Friday, October 01, 2004

First Impressions of Baghdad

You should take these first impressions of Baghdad with several grains of salt. The first being I have only been in the city for seven days and have never been to the Near East before. The next grain is that I have only been a CPTer for fifty days having just taken the training in Chicago in July and August 2004. The final grain is that I have no previous background in peacemaking, having spent the last ten years working for a natural foods company and before that having spent the remainder of my adult life as a musician.

“Do not lie and do not do what you hate.” (Gospel of Thomas v.6) This saying of Jesus, as is the case with so many of his teachings, seems so obvious. Yet the longer I consider it the greater its subtle truth becomes.

It has become increasing evident to me that after stripping away all the rationales for the US invasion of Iraq, what is left is the reality that the current U.S. Administration felt compelled to invade from a basis of hate. I can envision them saying, “Saddam is evil. We hate evil. Therefore we need to rid the world of this evil man and his cronies.” I can see that actions taken by Saddam could lead them to feel hatred towards him. He and his associates built palaces and enclaves where they lived in luxury while across the Tigris River was a slum where over a million residents of Baghdad lived in poverty and squalor. He maintained control of the country by devoting huge amounts of material resources to his military and security forces, a decision that allowed the infrastructure of the city to deteriorate. And most hateful of all was his use of imprisonment and torture to keep the population of Baghdad living in a state of fear.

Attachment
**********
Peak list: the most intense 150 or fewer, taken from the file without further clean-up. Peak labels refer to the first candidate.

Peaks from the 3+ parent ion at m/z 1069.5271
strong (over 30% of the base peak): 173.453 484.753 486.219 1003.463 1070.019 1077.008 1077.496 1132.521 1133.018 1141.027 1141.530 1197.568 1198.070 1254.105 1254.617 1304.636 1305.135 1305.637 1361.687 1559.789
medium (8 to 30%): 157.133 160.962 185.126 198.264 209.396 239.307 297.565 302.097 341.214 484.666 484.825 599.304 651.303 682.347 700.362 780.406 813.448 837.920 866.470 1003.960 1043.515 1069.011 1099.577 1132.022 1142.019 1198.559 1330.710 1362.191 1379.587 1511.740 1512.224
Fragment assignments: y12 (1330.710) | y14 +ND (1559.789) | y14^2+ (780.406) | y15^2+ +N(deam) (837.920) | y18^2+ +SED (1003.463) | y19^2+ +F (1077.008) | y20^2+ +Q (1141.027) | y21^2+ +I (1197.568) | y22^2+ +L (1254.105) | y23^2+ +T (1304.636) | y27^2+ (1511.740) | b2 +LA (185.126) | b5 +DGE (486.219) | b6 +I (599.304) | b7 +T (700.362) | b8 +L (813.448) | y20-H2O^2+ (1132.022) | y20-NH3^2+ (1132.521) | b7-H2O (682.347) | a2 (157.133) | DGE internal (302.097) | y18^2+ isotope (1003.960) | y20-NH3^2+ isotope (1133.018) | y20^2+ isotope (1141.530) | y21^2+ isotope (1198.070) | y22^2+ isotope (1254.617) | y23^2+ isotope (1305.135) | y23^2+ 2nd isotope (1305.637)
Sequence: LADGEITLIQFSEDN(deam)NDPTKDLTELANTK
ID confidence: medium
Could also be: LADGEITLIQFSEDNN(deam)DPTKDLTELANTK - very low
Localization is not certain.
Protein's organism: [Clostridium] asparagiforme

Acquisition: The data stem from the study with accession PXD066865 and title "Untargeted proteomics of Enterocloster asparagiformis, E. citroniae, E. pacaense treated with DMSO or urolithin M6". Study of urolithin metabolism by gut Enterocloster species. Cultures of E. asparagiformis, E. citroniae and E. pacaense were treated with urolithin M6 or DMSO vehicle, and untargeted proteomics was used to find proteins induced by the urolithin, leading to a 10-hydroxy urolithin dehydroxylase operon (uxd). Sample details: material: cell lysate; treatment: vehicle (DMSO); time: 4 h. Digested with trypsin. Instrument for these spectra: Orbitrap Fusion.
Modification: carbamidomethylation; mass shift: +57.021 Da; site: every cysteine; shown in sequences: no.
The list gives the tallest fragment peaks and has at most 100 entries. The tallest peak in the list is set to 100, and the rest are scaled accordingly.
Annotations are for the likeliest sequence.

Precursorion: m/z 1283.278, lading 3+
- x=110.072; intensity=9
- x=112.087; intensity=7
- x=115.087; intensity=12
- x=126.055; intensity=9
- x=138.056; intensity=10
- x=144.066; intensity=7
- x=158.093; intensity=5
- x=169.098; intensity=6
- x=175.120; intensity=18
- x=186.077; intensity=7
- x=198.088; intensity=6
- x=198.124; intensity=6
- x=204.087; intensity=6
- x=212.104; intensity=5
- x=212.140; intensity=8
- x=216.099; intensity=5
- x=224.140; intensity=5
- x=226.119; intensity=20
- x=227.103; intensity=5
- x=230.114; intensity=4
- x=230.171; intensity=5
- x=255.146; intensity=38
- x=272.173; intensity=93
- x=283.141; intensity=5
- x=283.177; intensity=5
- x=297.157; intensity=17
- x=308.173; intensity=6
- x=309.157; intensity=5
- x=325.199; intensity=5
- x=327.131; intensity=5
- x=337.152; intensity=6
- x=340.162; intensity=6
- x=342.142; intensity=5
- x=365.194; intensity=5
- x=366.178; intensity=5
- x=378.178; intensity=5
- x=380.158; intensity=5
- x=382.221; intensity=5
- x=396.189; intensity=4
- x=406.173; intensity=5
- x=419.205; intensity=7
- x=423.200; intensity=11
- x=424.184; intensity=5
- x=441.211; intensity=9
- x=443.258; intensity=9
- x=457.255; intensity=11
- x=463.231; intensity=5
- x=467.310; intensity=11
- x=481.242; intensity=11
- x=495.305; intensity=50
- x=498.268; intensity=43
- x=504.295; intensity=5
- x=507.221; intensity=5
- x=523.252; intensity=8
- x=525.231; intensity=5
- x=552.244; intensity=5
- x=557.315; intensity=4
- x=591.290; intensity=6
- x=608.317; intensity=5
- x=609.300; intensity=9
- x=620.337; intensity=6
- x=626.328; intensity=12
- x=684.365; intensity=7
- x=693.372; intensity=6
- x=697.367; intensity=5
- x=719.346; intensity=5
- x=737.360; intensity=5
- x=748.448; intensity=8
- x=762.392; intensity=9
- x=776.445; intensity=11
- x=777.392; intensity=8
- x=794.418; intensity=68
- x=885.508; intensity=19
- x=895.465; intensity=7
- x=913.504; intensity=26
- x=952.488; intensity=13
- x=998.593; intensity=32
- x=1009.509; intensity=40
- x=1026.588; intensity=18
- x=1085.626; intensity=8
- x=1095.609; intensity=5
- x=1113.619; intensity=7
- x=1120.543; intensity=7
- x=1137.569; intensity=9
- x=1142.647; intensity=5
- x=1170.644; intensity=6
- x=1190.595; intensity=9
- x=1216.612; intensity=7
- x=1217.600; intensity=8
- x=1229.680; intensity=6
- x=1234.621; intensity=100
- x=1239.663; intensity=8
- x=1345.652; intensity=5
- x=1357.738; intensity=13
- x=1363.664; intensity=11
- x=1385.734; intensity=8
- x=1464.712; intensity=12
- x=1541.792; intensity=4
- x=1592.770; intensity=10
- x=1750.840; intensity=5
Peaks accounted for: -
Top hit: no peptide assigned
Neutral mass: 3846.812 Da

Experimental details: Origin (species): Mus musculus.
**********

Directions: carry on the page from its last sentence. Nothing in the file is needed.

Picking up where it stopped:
My impression of Baghdad in my first seven days is that most of the American and Iraqi interim government officials have sequestered themselves in palaces and enclaves, which has served to disconnect them from the majority of the population. These officials are devoting a significant amount of material resources to maintain both military and contracted security organizations while the already marginal infrastructure continues to deteriorate. And in the continuing cycle of hatred –creating- more -hatred there are elements of the society that are using terrorist tactics to try to destabilize the American forces and the interim government. Their actions and the response by the American forces keep the population in a state of fear and uncertainty. An insurgent mortar round aimed at an American target might just as well fall into a residential area. If a person is unlucky enough to live in an area where insurgents are suspected of living, he or she might his or her own life and property are at risk when an Apache helicopter launches its vast arsenal of lethal weaponry.

Do not do what you hate, what you hate, what you hate, what you hate, ….

0 Comments:

Post a Comment

<< Home